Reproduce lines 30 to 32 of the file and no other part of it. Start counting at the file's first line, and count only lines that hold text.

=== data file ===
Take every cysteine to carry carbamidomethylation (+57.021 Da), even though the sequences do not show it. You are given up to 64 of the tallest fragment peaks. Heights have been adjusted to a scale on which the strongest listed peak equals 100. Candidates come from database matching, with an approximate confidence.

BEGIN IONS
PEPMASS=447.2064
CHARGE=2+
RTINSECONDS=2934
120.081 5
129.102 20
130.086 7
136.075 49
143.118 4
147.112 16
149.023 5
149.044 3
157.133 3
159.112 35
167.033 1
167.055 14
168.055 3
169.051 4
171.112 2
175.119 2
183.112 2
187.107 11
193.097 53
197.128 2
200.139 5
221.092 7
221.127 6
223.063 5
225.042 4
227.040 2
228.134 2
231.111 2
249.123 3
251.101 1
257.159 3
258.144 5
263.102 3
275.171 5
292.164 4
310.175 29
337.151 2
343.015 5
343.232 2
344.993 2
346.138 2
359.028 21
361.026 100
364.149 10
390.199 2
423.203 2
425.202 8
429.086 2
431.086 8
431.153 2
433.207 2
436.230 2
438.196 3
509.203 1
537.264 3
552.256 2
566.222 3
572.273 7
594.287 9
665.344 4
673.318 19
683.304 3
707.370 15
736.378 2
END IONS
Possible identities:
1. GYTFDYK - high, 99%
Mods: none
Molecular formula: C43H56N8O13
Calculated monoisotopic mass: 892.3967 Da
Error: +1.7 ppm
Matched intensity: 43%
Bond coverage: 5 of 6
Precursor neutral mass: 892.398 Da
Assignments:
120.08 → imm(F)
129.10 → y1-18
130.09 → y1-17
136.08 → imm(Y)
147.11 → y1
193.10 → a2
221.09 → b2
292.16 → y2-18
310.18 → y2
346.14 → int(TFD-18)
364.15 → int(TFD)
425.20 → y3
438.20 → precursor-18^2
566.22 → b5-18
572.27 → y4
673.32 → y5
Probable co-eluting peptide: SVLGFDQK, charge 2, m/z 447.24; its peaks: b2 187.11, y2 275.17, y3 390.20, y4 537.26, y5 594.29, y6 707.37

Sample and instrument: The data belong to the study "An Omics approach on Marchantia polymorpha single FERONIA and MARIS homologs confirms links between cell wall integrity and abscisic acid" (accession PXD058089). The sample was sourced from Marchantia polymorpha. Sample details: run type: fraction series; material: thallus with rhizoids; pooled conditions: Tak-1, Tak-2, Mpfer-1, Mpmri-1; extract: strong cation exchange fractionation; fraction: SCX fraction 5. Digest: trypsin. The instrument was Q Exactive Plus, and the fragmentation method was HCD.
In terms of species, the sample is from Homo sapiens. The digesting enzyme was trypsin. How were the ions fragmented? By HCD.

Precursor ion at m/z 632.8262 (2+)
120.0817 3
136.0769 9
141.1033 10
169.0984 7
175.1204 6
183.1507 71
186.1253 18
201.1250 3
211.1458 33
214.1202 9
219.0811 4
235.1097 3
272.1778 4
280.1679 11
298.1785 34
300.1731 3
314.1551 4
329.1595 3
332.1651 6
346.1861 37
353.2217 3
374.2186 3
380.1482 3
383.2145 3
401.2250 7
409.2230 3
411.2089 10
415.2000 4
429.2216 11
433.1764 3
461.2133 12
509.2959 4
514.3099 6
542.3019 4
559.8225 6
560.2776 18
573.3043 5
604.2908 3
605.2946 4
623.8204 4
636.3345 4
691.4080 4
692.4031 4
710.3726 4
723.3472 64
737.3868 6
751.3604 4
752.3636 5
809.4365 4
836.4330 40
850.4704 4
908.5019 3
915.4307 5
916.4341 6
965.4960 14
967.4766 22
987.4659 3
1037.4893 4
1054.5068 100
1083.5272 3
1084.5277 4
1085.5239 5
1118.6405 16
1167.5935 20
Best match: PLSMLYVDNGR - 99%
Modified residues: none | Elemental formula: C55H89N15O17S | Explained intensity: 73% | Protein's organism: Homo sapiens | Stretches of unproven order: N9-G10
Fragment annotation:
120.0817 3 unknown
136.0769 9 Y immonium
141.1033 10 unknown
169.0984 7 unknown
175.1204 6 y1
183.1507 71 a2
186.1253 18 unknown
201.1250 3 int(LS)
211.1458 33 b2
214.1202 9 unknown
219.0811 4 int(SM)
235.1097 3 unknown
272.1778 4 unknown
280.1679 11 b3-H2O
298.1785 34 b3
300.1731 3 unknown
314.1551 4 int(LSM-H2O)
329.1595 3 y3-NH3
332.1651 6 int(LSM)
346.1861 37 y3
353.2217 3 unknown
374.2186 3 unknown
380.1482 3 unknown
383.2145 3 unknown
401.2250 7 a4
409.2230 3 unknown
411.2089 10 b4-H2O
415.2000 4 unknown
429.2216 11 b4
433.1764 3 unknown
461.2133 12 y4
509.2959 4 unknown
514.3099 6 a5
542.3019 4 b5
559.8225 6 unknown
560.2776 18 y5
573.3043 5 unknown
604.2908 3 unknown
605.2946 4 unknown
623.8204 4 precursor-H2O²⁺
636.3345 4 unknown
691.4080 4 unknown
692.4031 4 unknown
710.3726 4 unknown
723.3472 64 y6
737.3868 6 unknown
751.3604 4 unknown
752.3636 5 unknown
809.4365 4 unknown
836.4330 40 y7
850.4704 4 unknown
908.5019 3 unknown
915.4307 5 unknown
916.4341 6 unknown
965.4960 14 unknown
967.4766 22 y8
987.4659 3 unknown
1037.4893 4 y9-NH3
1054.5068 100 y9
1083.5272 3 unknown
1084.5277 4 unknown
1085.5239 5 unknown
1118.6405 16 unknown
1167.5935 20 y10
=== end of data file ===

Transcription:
225.042 4
227.040 2
228.134 2